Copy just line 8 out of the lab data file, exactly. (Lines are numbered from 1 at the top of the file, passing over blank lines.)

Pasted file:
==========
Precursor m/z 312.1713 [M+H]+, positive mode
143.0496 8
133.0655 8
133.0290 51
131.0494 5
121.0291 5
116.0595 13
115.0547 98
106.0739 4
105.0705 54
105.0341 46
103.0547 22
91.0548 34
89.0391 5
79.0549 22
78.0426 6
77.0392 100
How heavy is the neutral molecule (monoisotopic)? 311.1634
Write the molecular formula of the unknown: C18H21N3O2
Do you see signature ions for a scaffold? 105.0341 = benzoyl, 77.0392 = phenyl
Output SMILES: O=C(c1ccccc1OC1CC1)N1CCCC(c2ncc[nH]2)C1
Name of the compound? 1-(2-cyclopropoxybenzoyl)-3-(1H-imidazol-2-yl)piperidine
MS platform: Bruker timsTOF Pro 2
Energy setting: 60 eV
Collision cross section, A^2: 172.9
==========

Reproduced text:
115.0547 98